How chlorinated chicken STILL has bacteria on it
If chlorinated chicken is introduced into the UK the rate of food-borne disease could sky-rocket, particularly in the lowest-income families, an infectious disease expert has warned.
Dr Callum Highmore, a Research Fellow in Microbiology at the University of Southampton, has revealed that salmonella is often still present in chicken that has been treated with chlorine, which can be potential fatal to those who consume it.
Speaking on tonight’s episodes of Secrets of Your Supermarket Shop, which airs on Channel 5 at 8pm, the expert performed an experiment with host Stefan Gates, by adding salmonella bacteria to two pieces of chicken.
Dr Callum Highmore, a Research Fellow in Microbiology at the University of Southampton, has revealed that salmonella is often still present in chicken that has been treated with chlorine, which can be potential fatal to those who consume it (stock image)
He treated one bag with water for three minutes, the maximum amount of time allowed under US rules, and another with chlorine.
Dr Highmore then put the chicken under a microscope and showed that salmonella is still present on both pieces.
He explains: ‘You would think it’s safer, and there is a huge reduction in bacteria, when it’s washed in chlorine, but they’re not all dead and even a few bacteria can form an infectious dose.
He added that the US – where chlorinated chicken is sold – has ten times the rate of food-borne disease relative to the UK.
In the UK and EU, chlorinated chicken has been banned since 1997, but future trade deals with the US following Brexit mean it may be able to be sold in the UK again.
Chlorine is used in the UK to clean bagged salad, but is not allowed in meat farming.
What is Salmonella?
Salmonella are a group of bacteria that infect the gut.
They live in animal and human intestines and are shed through feces.
Humans become infected most frequently through contaminated water or food. Contamination is possible if raw and cooked foods are stored together.
Symptoms of salmonella infections include diarrhea, stomach cramps and sometimes vomiting and fever.
On average, it takes from 12 to 72 hours for the symptoms to develop after swallowing an infectious dose of salmonella.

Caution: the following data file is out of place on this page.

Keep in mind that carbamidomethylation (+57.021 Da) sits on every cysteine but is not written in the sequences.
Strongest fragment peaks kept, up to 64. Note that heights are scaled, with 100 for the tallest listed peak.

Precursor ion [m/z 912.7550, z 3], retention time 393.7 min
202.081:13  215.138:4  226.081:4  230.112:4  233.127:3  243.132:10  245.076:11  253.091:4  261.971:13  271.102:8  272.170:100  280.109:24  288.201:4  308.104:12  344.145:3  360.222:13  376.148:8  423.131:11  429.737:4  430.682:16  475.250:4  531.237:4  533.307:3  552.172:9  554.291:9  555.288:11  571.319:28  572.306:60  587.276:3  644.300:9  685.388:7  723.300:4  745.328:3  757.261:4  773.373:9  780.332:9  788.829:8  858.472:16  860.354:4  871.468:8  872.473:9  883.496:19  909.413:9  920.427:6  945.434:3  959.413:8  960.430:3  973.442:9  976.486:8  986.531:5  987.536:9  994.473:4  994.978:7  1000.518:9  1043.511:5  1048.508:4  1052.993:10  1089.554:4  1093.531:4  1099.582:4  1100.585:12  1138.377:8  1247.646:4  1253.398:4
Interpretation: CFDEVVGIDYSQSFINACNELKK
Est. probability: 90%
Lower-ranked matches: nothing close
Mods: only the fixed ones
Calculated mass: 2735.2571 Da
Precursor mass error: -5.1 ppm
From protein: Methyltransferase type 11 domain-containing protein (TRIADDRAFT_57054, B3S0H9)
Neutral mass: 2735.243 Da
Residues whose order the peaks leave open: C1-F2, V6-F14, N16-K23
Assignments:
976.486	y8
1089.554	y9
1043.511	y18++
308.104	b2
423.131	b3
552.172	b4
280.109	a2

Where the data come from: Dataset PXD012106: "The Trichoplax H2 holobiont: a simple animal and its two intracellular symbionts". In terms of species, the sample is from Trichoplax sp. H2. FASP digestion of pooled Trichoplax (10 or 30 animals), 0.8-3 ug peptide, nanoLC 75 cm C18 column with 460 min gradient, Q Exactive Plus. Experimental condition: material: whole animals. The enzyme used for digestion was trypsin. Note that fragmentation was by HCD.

They usually last for four to seven days and most people recover without treatment.
But if you become seriously ill, you may need hospital care because the dehydration caused by the illness can be life-threatening.
Source: NHS Choices
Instead, British farmers focus on stopping the spread of bacteria in the farming process, with higher welfare standards.
In the US, farmers attempt to kill bacteria at the end of the farming process by adding chlorine to the chicken.
Host Stefan explained: ‘In the Europe, the standard process for chicken farming is a lot more stringent than in the US, we don’t need to wash it at the end because of higher hygiene and welfare standards than the US.
‘Thirty four US states exclude livestock from federal anti-cruelty laws which leads to lower welfare standards.
‘When animals are packed together in a barn, bacteria like E-coli and salmonella can quickly develop and spread, while in the UK the stricter rules means disease levels are low during farming.
He added that in 2016, 450 people died in the US from Salmonella compared to zero in the UK.
Dr Highmore continued: ‘I think that if chlorinated chicken was allowed into the UK, it would allow for cutting or corners and an increase of infectious disease across the country.
‘It will see an increase in food borne disease across the UK and as chlorinated chicken will likely be marketed as cheap alternative to to UK chicken, it will probably effect the lowest income families of the UK disproportionally. ‘
In January, Woody Johnson, the US ambassador to the UK, said chlorinated chicken should ‘absolutely be included’ in a trade accord between the two countries.
He said Britain had ‘already approved antimicrobial washes to stop food poisoning in prewashed salads’ as he suggested the chicken cleaning process used in the US was no different.
The row over chlorinated chicken is likely to prove a major sticking point during negotiations, with the US adamant that it wants North American agriculture to be able to access the UK market.
However, ministers have rejected the idea of allowing US chlorine-washed chicken to be sold in the UK amid concerns about animal welfare standards during the production process.
- Secrets of Your Supermarket Food, Thursday May 7 on Channel 5 8pm
Source: Food Recipes and News